NEW YORK (AP) -- The Rev. Al Sharpton is a descendant of a slave owned by relatives of the late Sen. Strom Thurmond -- a discovery the civil rights activist called "shocking" on Sunday.
Sharpton learned of his connection to Thurmond, once a prominent defender of segregation, last week through the Daily News, which asked genealogists to trace his roots.
"It was probably the most shocking thing in my life," Sharpton said at a news conference Sunday, the same day the tabloid revealed the story. (Watch Sharpton react to the news )
Some of Thurmond's relatives said the nexus also came as a surprise to them. Doris Strom Costner, a distant cousin who said she knew the late senator all her life, said Sunday she "never heard of such a thing."
"My momma never would talk to me about nothing like that," Costner said of ancestors who owned slaves. "She only talked to me about good things."
The revelations surfaced after Ancestry.com contacted a Daily News reporter who agreed to have his own family tree done. The intrigued reporter then turned around and asked Sharpton if he wanted to participate. Sharpton said he told the paper, "Go for it."
The genealogists, who were not paid by the newspaper, uncovered the ancestral ties using a variety of documents that included census, marriage and death records.
They found that Sharpton's great-grandfather, Coleman Sharpton, was a slave owned by Julia Thurmond, whose grandfather was Strom Thurmond's great-great-grandfather. Coleman Sharpton was later freed.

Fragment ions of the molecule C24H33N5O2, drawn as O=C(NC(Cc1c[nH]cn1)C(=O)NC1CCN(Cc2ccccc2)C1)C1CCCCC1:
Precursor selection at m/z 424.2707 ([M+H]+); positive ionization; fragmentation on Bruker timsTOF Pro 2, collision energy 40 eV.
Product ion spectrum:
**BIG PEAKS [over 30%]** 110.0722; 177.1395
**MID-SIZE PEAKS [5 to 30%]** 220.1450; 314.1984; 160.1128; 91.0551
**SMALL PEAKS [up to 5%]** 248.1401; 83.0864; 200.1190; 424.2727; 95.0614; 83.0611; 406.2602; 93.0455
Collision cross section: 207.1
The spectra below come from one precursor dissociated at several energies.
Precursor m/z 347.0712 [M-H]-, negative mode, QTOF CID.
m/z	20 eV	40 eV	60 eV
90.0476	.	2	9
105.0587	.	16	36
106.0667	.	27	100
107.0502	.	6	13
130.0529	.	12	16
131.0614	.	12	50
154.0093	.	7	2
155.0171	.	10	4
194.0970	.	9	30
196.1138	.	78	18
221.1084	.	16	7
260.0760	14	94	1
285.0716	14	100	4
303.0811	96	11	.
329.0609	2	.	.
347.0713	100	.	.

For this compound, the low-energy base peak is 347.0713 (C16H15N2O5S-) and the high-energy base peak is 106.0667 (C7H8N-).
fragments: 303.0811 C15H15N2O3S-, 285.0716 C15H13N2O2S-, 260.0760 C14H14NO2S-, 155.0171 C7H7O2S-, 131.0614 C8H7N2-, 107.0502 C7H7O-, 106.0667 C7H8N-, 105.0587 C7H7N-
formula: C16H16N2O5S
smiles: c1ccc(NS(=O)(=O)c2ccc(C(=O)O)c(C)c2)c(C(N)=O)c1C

Thurmond, of South Carolina, was once considered an icon of racial segregation. During his 1948 bid for president, he promised to preserve segregation and, in 1957, he filibustered for more than 24 hours against a civil rights bill.
Sharpton, who ran for president in 2004 on a ticket of racial justice, said he met Thurmond only once in 1991 when he visited Washington, D.C., with the late soul singer James Brown, who knew Thurmond. Sharpton said the meeting was "awkward."
"I was not happy to meet him because what he had done all his life," Sharpton said.
Thurmond was seen as softening his segregation stance later in his life. He died in 2003, at 100. The long-serving senator was originally a Democrat but became a Republican in 1964.
Thurmond's children have acknowledged that Thurmond fathered a biracial daughter -- Essie Mae Washington-Williams' -- whose mother was a housekeeper in the home of Thurmond's parents.
Telephone message left by The Associated Press on Sunday for Strom Thurmond Jr. and an attorney who once represented Washington-Williams, were not returned.
Kind of ironic